Operator: Good day and welcome to the Ooredoo Group Full Year 2015 Results Conference Call. Today’s conference is being recorded. At this time I’d like to turn the conference over to Andreas Goldau. Please go ahead sir.
Andreas Goldau: Hello and welcome to Ooredoo’s Financial Results Call. My name is Andreas Goldau and on behalf of the Investor Relations team, I thank you for joining this session. As part of today’s discussion, I’m pleased to introduce Waleed Al Sayed, Deputy CEO of Ooredoo Group. Waleed has more than 25 years’ experience with Ooredoo, a strong track record in Qatar where he worked as Chief Operational Officer and currently as CEO. He also has international experience via various board positions, for example in Tunisia and Algeria. He has an MBA from HEC in Paris and investors and analysts know Waleed from previous calls and of course from our last Capital Markets Day in Doha.
Furthermore we are joined by Ajay Bahri, our CFO; and Hans Kuropatwa who both have joined previous sessions. We will start with an overview of the group results and strategy followed by a Q&A session. The presentation is available on our website at ooredoo.com.
Before we begin, a few necessary disclaimer points if you refer to slide number 2. In the course of today’s discussion, we may make some forward-looking statements. These will be based on the information available to us as of today and so you should not assume that in future we will continue to hold these views. As such, we do not commit to notify you if our views change. We therefore refer you to our public filings for some factors that may cause forward-looking statements to differ from actual future events or results.
To begin I now hand over to Waleed.
Waleed Al Sayed: Thank you Andreas and thank you to everyone who has joined the call today. It is my pleasure to be speaking to you today. Your support of Ooredoo as we have grown from a domestic operator to a global business spanning the Middle East, North Africa and Asia Pacific has been crucial. We understand that there needs to be a conversation between a company and its investors and analysts which is why I am pleased to join this call today and I look forward to speaking to you regularly in the future.
Turning to our results on slide 4, we delivered a good performance in 2015 in what has been a challenging year for some of our markets. Our key financial metrics are solid with some encouraging trends. The growth of our customer base to 117 million, up 9% on 2014 or almost 10 million customers is evidence of our progress of our strategy, the quality of our network and the strength of our brand. This growth was driven by a strong performance in Qatar and Indonesia where we increased customer numbers by double digits. We also saw a robust increase in our customer base in Oman, Algeria and Myanmar. We delivered QAR 32 billion in revenue in line with our 2015 guidance and EBITDA of QAR 13 billion which exceeded guidance for the year, while our performance was impacted by the ongoing security situation in Iraq and the impact of FX devaluations in some of our markets, we overall delivered a solid result.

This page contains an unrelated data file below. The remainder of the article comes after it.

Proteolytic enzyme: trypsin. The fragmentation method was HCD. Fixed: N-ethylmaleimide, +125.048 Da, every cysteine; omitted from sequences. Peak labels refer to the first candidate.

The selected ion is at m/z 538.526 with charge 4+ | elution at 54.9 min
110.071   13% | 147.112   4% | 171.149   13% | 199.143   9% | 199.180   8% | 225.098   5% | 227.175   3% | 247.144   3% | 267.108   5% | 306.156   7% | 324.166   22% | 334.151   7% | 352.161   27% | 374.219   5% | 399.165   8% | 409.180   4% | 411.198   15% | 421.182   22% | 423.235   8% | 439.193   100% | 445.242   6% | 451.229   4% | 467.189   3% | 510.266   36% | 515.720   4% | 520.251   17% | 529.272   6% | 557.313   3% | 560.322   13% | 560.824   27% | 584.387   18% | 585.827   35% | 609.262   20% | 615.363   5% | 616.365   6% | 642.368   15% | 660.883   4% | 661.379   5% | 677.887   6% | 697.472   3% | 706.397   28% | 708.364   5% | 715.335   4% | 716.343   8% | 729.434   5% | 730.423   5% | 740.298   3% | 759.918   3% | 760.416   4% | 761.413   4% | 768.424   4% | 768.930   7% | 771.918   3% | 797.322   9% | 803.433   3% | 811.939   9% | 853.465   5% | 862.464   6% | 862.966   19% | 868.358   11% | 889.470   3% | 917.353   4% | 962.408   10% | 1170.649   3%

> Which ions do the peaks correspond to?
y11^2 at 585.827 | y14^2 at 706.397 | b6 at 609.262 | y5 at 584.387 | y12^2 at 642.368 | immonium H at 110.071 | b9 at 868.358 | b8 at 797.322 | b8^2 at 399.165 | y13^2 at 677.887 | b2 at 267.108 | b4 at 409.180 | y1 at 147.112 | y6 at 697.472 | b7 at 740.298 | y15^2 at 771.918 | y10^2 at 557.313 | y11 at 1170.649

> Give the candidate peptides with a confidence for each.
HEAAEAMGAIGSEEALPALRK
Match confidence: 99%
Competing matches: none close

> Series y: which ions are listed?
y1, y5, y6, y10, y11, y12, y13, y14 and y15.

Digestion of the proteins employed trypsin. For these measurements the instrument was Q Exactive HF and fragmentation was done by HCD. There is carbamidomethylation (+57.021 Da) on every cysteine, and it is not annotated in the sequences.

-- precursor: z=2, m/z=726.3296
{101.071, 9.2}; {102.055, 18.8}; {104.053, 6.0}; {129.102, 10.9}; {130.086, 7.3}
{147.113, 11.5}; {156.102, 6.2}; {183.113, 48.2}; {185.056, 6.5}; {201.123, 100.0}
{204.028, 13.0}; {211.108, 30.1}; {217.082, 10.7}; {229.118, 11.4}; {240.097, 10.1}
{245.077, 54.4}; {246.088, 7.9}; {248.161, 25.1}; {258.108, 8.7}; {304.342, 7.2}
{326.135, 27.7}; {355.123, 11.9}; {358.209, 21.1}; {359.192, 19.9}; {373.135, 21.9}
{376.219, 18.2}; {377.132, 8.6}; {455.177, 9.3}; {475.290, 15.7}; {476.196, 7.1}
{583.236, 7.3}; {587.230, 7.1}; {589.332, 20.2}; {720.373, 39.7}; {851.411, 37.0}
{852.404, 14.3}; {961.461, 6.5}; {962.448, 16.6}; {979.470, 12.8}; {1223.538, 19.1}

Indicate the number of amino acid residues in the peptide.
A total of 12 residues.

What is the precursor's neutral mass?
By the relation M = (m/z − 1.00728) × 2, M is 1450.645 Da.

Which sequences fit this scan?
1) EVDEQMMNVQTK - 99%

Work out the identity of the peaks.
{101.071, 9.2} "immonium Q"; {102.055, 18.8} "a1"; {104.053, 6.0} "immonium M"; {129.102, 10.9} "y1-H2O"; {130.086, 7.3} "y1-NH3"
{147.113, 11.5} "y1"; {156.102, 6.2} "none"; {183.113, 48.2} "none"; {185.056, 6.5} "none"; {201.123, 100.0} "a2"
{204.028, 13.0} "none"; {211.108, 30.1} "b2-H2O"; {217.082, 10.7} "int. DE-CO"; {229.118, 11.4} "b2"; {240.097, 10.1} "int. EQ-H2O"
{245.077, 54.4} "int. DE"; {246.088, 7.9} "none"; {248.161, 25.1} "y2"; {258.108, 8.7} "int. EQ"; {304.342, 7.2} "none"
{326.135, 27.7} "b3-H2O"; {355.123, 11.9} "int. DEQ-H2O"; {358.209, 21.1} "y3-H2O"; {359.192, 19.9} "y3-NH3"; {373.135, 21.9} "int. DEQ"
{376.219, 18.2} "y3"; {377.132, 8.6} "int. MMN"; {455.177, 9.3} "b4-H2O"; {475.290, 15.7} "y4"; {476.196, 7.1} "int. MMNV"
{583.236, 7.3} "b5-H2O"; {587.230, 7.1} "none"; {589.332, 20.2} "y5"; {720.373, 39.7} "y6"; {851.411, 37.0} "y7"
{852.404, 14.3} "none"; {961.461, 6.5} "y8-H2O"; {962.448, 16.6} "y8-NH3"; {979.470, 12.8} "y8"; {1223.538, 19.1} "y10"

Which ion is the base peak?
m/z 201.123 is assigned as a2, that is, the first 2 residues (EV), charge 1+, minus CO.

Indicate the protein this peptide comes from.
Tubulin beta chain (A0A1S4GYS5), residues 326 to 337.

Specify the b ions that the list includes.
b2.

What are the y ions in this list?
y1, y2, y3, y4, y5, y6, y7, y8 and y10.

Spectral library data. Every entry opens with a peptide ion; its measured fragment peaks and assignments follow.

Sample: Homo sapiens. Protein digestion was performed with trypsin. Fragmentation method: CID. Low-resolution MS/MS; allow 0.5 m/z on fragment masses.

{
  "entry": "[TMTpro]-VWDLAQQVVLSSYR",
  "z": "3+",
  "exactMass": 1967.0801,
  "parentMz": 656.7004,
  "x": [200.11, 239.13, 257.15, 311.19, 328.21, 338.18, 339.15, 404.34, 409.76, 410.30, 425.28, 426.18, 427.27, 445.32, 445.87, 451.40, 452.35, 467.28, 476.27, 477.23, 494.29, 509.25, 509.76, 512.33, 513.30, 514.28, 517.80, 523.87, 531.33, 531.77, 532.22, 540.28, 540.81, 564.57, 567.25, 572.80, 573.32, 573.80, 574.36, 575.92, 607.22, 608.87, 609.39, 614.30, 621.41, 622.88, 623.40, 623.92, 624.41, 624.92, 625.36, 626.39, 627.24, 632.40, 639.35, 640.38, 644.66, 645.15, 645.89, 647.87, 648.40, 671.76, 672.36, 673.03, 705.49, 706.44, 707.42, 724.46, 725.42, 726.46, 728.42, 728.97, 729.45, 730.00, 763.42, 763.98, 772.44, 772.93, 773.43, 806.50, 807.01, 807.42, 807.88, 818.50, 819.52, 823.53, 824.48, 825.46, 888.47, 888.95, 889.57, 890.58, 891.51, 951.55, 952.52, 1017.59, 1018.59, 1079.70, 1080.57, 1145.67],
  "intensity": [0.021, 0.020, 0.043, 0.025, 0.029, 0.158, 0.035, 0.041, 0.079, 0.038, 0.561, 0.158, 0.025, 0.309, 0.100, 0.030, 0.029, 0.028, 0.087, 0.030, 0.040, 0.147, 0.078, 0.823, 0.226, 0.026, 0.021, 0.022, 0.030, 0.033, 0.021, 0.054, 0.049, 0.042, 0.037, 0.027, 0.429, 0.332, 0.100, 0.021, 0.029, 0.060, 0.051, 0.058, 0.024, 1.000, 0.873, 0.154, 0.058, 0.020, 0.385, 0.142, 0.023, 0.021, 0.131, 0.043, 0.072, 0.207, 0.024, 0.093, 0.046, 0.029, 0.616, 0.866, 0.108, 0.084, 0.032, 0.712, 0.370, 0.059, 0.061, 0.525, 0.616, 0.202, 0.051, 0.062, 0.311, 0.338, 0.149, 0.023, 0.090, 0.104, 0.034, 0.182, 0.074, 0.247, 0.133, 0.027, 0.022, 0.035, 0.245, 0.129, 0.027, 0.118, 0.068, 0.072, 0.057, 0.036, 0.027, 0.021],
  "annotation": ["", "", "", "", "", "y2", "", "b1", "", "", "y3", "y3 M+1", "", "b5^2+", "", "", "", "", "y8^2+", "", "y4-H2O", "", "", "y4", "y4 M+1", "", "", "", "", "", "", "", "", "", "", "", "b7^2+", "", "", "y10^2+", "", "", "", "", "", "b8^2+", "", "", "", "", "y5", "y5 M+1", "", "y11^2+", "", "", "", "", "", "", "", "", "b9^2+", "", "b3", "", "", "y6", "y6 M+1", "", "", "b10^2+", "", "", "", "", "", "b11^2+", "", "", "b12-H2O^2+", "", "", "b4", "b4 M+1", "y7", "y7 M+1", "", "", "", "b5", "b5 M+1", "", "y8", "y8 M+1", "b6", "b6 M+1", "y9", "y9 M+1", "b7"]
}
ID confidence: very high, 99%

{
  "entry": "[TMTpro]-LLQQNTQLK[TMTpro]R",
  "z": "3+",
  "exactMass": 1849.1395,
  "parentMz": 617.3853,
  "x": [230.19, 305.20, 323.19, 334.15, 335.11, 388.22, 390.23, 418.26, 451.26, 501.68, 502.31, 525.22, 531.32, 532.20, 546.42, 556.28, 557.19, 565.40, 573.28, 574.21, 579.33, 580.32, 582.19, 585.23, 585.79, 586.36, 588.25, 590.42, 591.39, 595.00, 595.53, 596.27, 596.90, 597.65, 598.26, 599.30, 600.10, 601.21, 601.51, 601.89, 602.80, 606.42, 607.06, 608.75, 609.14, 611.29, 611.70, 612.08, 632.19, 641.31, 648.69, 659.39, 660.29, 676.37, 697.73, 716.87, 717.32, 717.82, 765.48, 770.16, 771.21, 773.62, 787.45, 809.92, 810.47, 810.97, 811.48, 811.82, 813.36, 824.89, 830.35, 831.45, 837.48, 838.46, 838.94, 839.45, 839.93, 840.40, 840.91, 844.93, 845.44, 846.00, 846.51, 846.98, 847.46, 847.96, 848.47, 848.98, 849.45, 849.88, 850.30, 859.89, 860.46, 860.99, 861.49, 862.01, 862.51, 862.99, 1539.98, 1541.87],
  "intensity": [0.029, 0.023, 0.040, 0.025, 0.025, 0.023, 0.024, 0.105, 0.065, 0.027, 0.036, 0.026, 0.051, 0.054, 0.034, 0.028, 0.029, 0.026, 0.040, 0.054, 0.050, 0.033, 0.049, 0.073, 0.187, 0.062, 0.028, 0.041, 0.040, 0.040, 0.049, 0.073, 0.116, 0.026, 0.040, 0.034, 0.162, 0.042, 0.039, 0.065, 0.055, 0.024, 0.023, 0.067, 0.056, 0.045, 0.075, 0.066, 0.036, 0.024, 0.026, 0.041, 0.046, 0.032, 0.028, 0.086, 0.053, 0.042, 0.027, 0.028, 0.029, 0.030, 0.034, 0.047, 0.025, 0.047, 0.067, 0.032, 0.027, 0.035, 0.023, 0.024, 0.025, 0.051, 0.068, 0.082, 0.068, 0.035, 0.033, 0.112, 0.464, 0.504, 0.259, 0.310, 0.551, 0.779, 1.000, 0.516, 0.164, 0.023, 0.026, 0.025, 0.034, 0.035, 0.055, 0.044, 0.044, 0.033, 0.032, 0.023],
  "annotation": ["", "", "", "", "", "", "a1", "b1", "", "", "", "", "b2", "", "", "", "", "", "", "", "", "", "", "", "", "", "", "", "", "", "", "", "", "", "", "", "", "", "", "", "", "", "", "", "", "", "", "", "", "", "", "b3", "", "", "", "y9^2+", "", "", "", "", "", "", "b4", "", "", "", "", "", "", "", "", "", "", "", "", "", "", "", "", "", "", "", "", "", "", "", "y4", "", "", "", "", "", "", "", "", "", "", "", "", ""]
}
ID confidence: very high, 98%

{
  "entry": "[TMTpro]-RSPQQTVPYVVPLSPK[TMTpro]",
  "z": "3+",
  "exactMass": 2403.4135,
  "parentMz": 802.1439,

If we turn to slide 5 now I want to give you a brief update on our strategic investments in our network and brand, how we are progressing on being a data leader and how we are accelerating growth in the B2B market. I will also briefly touch on the evolution of our strategy which Hans will speak about in more detail later in the presentation.
In terms of network investment we now have 4G plus in Qatar and Kuwait, 4G in Indonesia, Oman and Maldives while Algeria and Tunisia are currently preparing to launch their 4G networks and services. Iraq and Myanmar have 3G and Palestine has plans to offer 3G in 2016. We’ve continued to optimise our footprint in 2015 with strategic investment in technology and our brand. Those markets are fully Ooredoo branded following the successful rebrand of Indonesia, Indosat to Indosat Ooredoo, in November last year. Over the last couple of years we have been investing in our network to increase the speed, reliability and accessibility across our market. The group’s data revenue now represents 37% of group revenue at QAR 12 billion, up from 25% in 2014. Data revenue was up 40% compared with 2014 and we have seen growth and revenue from data across all of our markets. In Oman and Qatar, data already accounts for almost half of the total revenue. Our focus as a partner of choice in the business market is also delivering results with a 10% year on year increase in B2B revenue in 2015. We estimate that there are around 9 million businesses in our core markets which gives you an idea on the growth opportunity for this segment across our brands and our experienced Ooredoo business team is working hard to offer services for this important market. With a global platform of prices, communication, and services, Ooredoo’s focus in the short to medium term remains on creating efficiencies from its operations. We have achieved significant saving from strategic sourcing with further efforts underway in this regard and we have also progressed our strategy to share infrastructure to deliver cost efficiencies in our key markets. We will continue to align our markets around creating competitive and sustainable operations while maximising shareholder value.
Ajay is now going to go through the Full Year 2015 Financial Results in more detail. I look forward to our Capital Markets Day on 23rd May in Doha where I hope to meet more of you. Thank you.